TALLAHASSEE ― The company that makes the coveted N95 masks needed by healthcare workers during the coronavirus pandemic has taken notice of the frenzied scramble by unconventional companies to become suppliers of the masks in Florida. This week 3M filed the first in what it says will be a series of lawsuits in the state against what it calls fake vendors.
“3M will continue to take action against those who exploit the demand for N95 respirators used by healthcare workers on the frontlines of the COVID-19 fight,” said Denise Rutherford, senior vice president for corporate affairs for 3M, the maker of the popular masks, in a statement. “We will continue to work with state, federal and international law enforcement to root out illegal behavior and put a stop to it.”
The company filed a lawsuit in federal district court in Orlando this week against Orlando-based Geftico, LLC, which it says fraudulently claimed it had access to 3M masks and attempted to sell them to the federal stockpile at 500% above the average list prices.
It is the fourth such lawsuit in four states in a week, and the company told the Times/Herald it won’t be the last in Florida.
“We will investigate any price gouging, fraud, counterfeit product and fake web sites,’’ Rutherford said.
As the state’s stockpile of the protective masks dropped to a dangerously low level last month, Florida’s Division of Emergency Management embarked on a frantic attempt to sign $600 million in no-bid purchase orders with dozens of vendors, many of whom were not authorized by 3M to sell the N95 masks.
Only a fraction of the 90 million masks the state sought have actually materialized, and Jared Moskowitz, the director of the Division of Emergency Management, conceded on Friday that “many people were duped.”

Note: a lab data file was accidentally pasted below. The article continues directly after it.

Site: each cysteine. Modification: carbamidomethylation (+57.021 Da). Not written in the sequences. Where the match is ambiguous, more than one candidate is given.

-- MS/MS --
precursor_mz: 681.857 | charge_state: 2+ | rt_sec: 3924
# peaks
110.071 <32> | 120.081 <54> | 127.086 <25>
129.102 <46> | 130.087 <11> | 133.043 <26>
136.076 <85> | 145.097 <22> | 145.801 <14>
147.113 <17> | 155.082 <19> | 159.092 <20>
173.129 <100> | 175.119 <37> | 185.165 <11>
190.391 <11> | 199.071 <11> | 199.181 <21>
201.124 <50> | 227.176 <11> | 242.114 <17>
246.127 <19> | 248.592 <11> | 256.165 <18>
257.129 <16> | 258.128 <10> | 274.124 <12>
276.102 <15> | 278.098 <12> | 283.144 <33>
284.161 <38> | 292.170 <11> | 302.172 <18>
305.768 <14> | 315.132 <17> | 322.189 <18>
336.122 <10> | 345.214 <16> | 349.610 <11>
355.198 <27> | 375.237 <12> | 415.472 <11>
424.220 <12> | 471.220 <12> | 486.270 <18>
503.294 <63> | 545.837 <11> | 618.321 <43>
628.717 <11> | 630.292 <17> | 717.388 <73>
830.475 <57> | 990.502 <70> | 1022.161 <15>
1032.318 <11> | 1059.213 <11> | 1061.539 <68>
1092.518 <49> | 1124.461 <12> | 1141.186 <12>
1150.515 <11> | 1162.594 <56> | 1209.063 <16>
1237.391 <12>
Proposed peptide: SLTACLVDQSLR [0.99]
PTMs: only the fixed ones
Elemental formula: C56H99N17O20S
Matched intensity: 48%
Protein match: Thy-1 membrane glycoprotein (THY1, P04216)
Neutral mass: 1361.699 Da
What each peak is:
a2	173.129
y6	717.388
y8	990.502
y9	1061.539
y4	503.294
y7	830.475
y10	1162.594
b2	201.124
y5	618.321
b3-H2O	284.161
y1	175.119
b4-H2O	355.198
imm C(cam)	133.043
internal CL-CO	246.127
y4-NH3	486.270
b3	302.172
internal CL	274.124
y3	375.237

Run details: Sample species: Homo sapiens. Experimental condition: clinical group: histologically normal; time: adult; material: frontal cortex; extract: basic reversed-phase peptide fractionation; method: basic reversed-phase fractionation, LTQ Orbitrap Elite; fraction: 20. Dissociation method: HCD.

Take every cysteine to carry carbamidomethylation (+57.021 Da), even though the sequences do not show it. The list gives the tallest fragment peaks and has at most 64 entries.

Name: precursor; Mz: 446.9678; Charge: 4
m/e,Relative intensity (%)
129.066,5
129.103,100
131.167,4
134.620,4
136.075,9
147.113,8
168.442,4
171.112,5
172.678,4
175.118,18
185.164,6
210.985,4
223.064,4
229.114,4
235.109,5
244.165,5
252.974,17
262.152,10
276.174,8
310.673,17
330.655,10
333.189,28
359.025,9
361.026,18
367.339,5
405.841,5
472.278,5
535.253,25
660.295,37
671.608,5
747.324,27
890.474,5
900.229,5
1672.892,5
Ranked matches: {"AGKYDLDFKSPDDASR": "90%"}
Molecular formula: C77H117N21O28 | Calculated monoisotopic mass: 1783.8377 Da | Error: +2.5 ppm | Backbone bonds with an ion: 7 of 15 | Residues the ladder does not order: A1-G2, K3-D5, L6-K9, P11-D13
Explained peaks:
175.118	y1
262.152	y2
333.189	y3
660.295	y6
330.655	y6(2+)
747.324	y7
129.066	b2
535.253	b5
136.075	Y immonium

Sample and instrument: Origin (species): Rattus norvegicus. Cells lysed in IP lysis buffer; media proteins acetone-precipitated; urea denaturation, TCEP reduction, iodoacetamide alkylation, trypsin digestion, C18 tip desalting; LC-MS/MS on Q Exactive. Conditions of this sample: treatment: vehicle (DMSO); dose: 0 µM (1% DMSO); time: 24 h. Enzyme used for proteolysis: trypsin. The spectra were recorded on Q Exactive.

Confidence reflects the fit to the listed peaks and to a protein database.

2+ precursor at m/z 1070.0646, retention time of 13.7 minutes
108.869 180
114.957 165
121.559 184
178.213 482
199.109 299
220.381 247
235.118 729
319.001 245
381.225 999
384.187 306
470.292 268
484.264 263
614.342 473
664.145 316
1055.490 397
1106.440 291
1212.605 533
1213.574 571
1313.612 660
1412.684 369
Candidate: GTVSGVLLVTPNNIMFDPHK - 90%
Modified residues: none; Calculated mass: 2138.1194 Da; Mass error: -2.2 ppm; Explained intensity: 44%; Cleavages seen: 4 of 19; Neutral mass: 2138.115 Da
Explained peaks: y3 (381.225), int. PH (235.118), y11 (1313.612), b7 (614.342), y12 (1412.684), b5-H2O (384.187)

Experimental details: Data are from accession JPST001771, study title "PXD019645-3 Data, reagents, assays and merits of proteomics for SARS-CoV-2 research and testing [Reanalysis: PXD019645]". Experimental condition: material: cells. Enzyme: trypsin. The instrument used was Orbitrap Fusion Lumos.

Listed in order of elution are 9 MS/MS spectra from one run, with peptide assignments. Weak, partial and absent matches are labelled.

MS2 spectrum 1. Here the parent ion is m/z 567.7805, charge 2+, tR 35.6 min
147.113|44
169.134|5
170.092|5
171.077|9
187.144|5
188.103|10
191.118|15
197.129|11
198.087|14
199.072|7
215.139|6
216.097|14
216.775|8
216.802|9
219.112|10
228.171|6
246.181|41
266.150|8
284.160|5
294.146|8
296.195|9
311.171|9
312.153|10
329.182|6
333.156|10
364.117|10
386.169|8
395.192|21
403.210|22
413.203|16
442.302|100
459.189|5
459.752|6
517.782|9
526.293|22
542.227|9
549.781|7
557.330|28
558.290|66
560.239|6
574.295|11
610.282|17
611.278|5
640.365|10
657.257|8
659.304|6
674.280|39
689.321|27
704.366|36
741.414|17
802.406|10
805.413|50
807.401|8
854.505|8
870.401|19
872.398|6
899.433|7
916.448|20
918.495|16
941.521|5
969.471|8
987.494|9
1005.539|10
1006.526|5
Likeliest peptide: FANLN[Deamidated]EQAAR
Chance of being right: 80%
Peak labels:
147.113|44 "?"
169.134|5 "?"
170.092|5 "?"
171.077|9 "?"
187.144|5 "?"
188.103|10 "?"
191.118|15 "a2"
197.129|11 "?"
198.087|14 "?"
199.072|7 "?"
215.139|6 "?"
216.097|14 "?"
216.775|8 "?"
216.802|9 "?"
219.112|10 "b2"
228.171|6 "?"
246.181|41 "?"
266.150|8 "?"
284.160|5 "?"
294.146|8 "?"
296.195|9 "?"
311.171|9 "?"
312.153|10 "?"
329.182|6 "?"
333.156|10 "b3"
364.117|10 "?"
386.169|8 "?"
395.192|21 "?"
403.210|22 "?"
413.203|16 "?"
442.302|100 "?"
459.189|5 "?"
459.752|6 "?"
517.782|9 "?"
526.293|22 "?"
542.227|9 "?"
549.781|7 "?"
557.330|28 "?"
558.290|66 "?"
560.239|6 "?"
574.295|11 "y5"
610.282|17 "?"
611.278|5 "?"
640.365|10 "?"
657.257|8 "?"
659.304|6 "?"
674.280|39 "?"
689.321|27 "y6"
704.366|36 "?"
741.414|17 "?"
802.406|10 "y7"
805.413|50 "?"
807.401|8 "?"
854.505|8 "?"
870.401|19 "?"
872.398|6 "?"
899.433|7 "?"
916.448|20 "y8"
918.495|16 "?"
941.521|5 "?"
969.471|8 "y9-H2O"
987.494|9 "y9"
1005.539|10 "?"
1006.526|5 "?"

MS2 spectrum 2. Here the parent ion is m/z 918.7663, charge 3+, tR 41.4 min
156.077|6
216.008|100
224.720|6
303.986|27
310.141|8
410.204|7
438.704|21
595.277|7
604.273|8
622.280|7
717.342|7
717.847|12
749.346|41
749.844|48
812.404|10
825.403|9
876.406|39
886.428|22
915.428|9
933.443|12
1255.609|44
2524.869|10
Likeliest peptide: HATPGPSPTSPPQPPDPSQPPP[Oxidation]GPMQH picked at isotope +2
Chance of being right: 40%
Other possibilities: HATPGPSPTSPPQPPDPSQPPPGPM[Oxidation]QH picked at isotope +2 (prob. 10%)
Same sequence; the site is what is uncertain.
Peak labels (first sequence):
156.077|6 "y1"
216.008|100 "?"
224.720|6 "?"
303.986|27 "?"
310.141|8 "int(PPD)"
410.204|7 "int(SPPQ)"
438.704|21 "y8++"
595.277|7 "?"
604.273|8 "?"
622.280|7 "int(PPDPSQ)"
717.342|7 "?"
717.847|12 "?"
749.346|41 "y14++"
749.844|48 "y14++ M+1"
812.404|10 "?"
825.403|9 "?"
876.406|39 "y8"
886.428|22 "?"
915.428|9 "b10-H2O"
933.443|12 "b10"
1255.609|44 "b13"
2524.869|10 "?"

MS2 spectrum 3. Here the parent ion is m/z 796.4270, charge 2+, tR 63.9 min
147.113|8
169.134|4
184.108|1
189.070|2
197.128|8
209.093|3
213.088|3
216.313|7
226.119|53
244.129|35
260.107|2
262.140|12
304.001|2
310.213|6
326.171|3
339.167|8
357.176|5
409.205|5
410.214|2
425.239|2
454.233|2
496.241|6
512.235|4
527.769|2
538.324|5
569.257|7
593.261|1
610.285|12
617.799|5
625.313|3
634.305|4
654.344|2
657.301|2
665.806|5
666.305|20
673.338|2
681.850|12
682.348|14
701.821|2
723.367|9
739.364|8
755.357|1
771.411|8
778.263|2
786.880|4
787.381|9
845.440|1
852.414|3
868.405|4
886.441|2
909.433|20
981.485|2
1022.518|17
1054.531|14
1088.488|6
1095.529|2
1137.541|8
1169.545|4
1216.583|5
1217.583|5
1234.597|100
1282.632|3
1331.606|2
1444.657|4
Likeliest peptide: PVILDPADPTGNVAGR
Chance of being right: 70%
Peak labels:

An updated analysis shows that nearly $180 million of the $305 million in mask deals the state entered into have been canceled, while another $125 million remain active, although Moskowitz said most of the deals have died and the website has not been updated.
The state was forced to turn to unfamiliar suppliers because the normal 3M distributors couldn’t meet the massive need to outfit workers in hospitals, emergency services, long-term care facilities and conducting coronavirus tests, he said. And Moskowitz was willing to pay any price.
“We were putting eggs in a lot of baskets to see if we could get lucky,’’ he said. “Three weeks ago we didn’t know what we know now, and we were so desperate that anyone reputable ... we were willing to work with them.”
That led to contacts with dozens of unlikely vendors who may have been seizing an opportunity. The top ones on the state’s site as of Thursday were:
▪ Liquidus 5, a company that advertises itself as “one of Miami’s Premier Real Estate Developers,” for example, added a new line of work: “Medical Product Suppliers.” It signed a $40 million purchase order for 6 million surgical and N95 masks at a unit price of $6.77 each from its “partners in Mexico, Latin America and China.”